Study shows a front-line Alzheimer's blood test could be as accurate as spinal fluid exams

Researchers at the Washington University in St. Louis and Lund University in Sweden have taken a step closer toward developing a blood test that could be used during an annual doctor’s office visit to help catch cases of Alzheimer’s disease. 

Making a simple and accurate blood test available to primary care providers would upend traditional diagnostic methods, where invasive spinal tap procedures or brain scans typically only come after a patient has begun demonstrating cognitive decline.

The researchers—some of whom previously worked with the Washington University’s spinout C2N Diagnostics, a former Fierce 15 winner and developer of the PrecivityAD blood tests for Alzheimer’s—say this new assay is capable of performing on par with PET scans and analyses of cerebrospinal fluid by picking out the tau and amyloid beta proteins in plasma that are associated with the neurodegenerative disease.

While C2N’s current PrecivityAD tests are aimed at patients aged 55 and older who are already showing signs of cognitive impairment and who are undergoing a broader diagnostic evaluation for Alzheimer’s or dementia, the researchers said a front-line blood test could potentially get patients access to treatment years earlier. 

“We now have therapies that have clinical benefits, which is great, but they don’t reverse the loss of neurons in the brain,” Nicolas Barthélemy, an assistant professor of neurology at Washington University and co-first author of a study published this week in Nature Medicine, said in a statement. “What we really want is to treat the disease before people start losing brain cells and showing symptoms.”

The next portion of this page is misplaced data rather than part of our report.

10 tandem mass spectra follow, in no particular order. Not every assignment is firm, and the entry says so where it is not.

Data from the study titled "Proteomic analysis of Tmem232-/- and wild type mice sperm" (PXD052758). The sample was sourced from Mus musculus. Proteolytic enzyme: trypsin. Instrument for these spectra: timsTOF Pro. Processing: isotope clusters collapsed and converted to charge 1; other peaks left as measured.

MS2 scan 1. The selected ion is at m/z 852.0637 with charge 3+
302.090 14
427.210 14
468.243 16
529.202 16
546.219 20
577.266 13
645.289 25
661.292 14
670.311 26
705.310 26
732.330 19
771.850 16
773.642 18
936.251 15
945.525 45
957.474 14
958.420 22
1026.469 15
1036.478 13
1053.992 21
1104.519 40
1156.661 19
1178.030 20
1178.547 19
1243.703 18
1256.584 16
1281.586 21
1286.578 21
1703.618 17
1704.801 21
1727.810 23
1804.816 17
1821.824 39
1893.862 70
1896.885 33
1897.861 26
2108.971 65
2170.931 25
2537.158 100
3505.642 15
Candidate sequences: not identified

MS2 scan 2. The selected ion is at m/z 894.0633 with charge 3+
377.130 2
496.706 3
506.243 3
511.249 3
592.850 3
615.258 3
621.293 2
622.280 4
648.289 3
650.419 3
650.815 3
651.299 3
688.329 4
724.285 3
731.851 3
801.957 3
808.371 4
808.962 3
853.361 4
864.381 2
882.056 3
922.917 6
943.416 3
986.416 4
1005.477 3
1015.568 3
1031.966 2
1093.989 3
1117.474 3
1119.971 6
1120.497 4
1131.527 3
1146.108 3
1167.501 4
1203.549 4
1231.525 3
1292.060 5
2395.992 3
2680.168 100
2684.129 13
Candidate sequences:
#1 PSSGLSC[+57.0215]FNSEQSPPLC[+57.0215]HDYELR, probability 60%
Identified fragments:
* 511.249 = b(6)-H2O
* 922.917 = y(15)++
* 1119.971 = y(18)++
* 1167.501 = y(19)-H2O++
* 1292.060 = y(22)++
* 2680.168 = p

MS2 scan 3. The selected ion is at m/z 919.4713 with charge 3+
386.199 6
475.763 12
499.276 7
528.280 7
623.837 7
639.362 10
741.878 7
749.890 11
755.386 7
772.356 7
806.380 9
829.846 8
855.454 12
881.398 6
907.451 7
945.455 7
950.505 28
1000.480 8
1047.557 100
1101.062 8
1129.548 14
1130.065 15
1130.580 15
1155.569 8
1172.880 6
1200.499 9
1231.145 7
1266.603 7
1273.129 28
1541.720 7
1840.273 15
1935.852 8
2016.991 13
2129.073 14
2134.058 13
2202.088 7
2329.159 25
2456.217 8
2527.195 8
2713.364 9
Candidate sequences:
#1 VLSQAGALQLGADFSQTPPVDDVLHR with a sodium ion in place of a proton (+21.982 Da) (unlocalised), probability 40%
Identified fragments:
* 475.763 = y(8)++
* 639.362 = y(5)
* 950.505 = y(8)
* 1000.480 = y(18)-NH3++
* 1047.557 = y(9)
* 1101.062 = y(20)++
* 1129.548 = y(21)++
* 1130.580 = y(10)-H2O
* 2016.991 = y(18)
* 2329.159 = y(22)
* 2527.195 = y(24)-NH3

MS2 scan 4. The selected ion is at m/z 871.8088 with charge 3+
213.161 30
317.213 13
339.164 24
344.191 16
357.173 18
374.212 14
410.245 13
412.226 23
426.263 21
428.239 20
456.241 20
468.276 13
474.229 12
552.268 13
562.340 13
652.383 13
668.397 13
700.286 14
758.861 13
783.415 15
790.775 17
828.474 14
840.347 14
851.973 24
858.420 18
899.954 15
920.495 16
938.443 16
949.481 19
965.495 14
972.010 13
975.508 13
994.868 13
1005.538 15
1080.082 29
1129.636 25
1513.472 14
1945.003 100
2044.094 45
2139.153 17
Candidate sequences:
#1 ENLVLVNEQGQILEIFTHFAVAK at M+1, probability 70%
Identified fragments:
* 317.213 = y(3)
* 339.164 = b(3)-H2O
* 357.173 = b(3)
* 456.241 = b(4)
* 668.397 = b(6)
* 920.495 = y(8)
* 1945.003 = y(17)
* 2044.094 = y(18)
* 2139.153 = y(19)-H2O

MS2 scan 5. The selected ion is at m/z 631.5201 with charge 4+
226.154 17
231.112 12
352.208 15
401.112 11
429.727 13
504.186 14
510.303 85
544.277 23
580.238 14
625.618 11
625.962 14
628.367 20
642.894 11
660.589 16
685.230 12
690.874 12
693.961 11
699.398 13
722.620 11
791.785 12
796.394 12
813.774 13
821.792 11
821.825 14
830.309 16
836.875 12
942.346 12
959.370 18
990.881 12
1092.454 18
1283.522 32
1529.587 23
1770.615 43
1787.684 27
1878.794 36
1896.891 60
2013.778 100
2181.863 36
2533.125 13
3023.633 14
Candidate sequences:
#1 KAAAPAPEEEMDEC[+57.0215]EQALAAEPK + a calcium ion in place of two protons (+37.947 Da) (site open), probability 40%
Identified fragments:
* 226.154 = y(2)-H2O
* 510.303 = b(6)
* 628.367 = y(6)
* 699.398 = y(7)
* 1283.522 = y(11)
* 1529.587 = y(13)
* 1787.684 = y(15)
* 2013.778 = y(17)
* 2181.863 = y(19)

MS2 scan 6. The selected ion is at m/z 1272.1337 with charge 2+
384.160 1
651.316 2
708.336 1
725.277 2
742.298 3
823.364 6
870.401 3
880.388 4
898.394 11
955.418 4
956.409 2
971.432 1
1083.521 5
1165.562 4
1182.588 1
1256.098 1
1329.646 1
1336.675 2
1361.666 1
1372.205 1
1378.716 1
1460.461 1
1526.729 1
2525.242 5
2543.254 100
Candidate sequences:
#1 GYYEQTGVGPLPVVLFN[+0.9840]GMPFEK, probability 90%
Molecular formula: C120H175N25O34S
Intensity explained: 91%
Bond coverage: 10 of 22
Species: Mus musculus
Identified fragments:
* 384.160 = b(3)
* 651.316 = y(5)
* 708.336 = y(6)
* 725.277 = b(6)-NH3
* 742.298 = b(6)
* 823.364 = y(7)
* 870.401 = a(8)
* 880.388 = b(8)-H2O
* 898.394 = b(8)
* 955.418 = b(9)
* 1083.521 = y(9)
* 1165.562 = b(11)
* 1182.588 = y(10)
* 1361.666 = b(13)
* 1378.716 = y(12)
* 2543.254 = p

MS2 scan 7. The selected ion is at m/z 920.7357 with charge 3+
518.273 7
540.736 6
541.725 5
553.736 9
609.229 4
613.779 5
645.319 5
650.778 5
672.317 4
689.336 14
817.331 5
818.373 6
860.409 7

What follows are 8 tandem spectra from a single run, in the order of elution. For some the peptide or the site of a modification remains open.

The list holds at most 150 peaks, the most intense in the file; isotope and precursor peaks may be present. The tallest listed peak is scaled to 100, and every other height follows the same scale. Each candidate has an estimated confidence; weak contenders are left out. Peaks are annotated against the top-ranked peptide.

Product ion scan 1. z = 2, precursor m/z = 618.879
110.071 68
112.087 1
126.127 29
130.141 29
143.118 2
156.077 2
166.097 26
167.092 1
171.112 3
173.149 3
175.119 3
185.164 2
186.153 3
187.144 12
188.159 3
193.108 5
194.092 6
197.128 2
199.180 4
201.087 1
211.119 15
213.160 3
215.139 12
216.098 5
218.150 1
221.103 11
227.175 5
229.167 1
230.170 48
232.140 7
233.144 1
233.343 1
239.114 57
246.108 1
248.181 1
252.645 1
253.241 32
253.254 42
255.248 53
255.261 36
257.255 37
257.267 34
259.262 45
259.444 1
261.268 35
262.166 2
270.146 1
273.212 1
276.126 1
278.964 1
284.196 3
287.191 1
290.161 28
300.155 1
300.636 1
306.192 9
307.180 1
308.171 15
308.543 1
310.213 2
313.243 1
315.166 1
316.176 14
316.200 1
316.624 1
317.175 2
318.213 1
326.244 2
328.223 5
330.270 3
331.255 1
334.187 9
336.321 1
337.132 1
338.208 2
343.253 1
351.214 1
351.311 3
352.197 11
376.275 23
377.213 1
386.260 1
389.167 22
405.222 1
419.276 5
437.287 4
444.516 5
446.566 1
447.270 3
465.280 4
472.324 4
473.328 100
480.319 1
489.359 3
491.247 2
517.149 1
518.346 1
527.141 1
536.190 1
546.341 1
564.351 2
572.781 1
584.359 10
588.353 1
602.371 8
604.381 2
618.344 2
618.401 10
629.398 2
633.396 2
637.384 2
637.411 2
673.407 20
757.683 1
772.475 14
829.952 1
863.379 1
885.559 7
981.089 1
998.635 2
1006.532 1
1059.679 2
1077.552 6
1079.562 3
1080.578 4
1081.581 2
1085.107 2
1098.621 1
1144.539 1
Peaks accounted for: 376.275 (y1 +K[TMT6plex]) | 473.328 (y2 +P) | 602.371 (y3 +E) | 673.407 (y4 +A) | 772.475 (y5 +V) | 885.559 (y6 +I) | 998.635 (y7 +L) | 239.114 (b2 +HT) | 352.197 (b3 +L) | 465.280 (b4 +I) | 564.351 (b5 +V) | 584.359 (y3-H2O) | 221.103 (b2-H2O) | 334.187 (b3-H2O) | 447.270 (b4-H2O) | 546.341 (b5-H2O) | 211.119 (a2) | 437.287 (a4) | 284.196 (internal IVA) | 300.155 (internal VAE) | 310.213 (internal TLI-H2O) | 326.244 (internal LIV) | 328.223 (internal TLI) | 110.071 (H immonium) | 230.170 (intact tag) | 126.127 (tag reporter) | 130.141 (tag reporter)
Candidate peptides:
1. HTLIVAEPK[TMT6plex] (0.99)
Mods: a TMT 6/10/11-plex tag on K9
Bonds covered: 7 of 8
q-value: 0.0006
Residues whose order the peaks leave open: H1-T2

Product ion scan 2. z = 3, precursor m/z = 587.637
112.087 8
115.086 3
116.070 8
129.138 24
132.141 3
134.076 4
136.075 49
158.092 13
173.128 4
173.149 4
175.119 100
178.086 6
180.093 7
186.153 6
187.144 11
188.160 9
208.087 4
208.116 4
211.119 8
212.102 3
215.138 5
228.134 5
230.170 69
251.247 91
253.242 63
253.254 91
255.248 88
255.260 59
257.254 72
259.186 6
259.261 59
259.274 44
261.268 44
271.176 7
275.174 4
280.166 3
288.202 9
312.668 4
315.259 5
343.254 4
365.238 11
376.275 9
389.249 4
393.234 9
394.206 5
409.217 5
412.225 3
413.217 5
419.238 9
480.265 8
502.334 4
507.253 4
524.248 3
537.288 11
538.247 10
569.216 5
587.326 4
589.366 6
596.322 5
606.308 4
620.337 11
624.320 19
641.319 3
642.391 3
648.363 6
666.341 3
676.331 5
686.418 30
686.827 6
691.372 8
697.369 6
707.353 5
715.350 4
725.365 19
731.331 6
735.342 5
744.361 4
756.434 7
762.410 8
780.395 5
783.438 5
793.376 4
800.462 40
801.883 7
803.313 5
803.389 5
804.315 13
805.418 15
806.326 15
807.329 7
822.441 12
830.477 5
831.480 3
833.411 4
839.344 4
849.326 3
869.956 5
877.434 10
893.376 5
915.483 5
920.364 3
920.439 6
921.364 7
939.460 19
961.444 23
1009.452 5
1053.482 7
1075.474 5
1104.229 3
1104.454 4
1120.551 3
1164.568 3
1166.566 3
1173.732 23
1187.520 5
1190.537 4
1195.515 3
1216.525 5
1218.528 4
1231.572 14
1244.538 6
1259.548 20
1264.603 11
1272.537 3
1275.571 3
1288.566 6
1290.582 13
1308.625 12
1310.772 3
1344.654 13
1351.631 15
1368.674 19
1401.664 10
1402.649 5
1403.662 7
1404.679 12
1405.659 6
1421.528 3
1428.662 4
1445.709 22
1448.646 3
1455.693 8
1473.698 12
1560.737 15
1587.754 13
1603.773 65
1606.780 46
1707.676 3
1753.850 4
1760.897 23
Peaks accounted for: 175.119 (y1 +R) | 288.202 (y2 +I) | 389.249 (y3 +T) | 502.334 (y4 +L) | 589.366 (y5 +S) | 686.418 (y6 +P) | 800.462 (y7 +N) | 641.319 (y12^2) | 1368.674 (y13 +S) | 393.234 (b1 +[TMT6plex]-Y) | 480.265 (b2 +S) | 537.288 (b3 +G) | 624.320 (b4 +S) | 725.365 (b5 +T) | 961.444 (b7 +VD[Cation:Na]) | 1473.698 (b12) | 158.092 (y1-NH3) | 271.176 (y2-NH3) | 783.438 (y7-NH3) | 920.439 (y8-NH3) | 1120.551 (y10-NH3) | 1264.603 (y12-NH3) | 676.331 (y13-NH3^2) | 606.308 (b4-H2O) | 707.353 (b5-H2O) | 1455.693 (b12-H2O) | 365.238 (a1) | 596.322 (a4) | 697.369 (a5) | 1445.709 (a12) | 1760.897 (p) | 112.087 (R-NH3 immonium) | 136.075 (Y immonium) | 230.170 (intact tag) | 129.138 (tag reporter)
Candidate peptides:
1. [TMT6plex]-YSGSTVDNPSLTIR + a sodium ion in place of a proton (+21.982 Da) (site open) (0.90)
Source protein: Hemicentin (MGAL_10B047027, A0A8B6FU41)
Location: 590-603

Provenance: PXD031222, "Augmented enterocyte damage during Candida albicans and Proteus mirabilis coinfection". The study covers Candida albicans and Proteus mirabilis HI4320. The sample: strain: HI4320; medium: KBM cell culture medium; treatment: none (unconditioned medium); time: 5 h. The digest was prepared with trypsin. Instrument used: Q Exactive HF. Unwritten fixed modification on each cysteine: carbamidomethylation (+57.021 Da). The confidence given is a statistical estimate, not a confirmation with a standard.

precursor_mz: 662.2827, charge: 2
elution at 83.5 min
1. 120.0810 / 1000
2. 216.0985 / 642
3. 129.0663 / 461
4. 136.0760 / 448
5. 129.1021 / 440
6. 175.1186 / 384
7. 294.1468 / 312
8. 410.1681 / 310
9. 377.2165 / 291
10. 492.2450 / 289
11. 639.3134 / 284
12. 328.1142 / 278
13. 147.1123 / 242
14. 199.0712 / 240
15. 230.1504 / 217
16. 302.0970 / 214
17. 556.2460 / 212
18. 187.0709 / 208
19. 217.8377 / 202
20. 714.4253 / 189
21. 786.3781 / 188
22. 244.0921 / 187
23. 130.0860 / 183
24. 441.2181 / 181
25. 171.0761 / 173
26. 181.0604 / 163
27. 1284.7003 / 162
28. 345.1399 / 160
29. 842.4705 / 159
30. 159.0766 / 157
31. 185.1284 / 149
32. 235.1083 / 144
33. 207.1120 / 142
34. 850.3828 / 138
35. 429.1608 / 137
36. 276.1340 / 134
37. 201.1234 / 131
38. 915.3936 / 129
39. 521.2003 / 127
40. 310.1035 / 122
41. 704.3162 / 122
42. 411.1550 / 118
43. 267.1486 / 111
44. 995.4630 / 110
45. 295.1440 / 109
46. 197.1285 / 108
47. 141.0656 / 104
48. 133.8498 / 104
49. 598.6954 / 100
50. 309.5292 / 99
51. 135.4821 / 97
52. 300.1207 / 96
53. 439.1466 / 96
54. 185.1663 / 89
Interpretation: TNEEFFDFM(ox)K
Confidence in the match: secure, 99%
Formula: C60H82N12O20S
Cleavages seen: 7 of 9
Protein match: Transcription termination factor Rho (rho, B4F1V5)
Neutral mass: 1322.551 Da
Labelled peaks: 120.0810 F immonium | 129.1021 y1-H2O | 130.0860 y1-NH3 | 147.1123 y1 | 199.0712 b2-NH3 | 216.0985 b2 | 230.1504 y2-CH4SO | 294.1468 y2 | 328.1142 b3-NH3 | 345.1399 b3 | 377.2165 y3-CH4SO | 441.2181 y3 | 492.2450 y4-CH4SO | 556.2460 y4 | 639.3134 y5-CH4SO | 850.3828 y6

The test uses mass spectrometry to compare the ratio of phosphorylated tau-217 proteins in the bloodstream to non-phosphorylated tau. According to the study, the approach was “generally superior” to separate FDA-approved immunoassays designed for cerebrospinal fluid and matched their accuracy when compared to PET scans to identify the presence of amyloid plaques in the brain.

“Next, we need to determine if the Alzheimer’s blood test also works in primary care. This is currently being investigated in Sweden,” said co-senior author Oskar Hansson, a professor of neurology at Lund University. 

“Imagine a person who is 55 or 60 and has a family history of Alzheimer’s or some high-risk genetic variants,” added Barthélemy. “It would be really valuable to have an easy way to know whether they have amyloid pathology in their brains. If they do, they could come in, maybe once every two or three years, and get a therapy to clear the amyloid out and then never develop dementia at all. We’re still a few years away from such an approach, but I think that’s the future of Alzheimer’s care, and it depends on presymptomatic diagnosis and treatment.”